Tuesday, 31 May 2011

Walking the walk ...

As you may or may not know, I am the person behind 'The Guild of Master Bearcrafters' (www.masterbearcrafters.ning.com) an internet group I set up a couple of years ago, to help professional bearcrafters promote and progress the concept of 'artist bear'.  With that aim in mind, I recently challenged willing members to explore new styles of bearcraft and incorporate at least one bear crafting technique hitherto alien to their work.


The results are rolling in now and I must say, I am delighted with the commitment our Guild challengees have shown to this project!  I have been a somewhat shamed by my own limited efforts after being compromised by a lack of available design time when a shop order was suddenly pulled forward, but nonetheless, I did manage to have a go at a couple of things I haven't tried before.  There's no point talking the talk, if you're not prepared to walk the walk eh?!


I haven't made a truly contemporary bear in a noticeable while, so opted to tackle a tricky open-mouthed bear with bendy legs and hugging arms; however as these elements weren't entirely new to me, I also decided to introduce eyelashes for the first time and to create pulled toes, which I nervously shaded ... one false move and I was terrified I would ruin my new bear!


Spurred on by my fellow challengees' enthusiasm for the challenge, I decided to squeeze in one last element to complete my 'Something old, something new' design, by creating a prim style rabbit companion - another first for me.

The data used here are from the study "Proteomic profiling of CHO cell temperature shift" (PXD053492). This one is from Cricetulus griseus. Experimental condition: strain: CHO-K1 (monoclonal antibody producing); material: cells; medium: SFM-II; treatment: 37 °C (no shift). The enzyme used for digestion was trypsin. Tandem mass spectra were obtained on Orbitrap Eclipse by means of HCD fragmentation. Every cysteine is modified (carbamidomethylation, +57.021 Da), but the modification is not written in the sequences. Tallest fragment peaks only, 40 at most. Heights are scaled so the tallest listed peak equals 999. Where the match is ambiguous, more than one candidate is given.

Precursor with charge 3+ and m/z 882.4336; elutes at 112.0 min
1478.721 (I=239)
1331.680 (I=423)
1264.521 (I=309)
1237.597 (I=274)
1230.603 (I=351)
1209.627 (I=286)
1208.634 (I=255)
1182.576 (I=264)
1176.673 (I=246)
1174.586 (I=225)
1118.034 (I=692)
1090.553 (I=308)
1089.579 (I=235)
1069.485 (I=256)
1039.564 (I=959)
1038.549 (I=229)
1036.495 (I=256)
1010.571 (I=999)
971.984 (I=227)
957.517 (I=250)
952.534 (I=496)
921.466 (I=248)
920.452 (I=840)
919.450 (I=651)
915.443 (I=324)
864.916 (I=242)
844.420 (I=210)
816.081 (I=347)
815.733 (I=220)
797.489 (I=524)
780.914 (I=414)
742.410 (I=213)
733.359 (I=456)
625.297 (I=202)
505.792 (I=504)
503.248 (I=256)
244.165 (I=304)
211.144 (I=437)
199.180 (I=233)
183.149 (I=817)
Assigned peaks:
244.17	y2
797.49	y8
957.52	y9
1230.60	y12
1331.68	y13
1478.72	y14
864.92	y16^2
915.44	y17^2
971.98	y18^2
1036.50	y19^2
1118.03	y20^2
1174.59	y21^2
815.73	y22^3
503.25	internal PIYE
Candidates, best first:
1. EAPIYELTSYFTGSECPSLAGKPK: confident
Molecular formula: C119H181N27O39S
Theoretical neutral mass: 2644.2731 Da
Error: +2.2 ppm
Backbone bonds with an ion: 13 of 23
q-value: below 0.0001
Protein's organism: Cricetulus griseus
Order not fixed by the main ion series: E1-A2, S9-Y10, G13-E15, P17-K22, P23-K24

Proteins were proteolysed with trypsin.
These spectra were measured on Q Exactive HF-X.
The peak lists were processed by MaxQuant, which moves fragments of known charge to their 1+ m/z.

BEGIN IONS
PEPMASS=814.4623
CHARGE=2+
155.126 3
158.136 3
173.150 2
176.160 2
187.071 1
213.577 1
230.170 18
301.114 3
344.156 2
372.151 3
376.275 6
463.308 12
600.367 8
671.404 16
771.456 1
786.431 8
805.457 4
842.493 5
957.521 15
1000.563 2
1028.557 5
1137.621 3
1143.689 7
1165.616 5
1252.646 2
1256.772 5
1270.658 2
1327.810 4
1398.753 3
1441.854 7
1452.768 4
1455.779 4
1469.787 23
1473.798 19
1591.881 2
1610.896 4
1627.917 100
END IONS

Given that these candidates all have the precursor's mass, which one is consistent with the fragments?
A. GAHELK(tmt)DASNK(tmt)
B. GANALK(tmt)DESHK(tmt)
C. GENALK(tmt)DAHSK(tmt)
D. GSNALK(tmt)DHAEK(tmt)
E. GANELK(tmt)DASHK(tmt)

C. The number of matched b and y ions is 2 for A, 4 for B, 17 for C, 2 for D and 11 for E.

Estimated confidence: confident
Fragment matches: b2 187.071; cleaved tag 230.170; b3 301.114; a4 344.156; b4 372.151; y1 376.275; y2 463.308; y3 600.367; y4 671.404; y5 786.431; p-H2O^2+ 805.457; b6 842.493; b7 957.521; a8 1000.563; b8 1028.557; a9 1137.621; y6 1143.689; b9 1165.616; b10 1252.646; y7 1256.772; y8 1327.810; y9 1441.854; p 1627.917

And here is my finished Guild challenge piece:  'Felicity finds her bun'!

It's hard not to be inspired by other artists' enthusiasm for a project, but I am particularly grateful to my Guild friends for this push ... they don't know this, but my laughing bears were always Dad's favourites and I haven't felt able to make one since he died last Autumn. 

Thank you all for being such an inspirational force xxx

Guild member Tami Eveslage created two fabulous bears for this challenge!  Please visit Tami's blog to read all about her approach to the challenge:  

Monday, 30 May 2011

Bouncy, busy, buzzy-ness!

When we moved my workroom into my son's old bedroom after he flew the nest earlier this year, we were left with one empty bedroom and a six year old keen to 'sleepover' at Grandad's house ... cue Stuart's paintbrush!

Our new 'Grandson friendly' guestroom!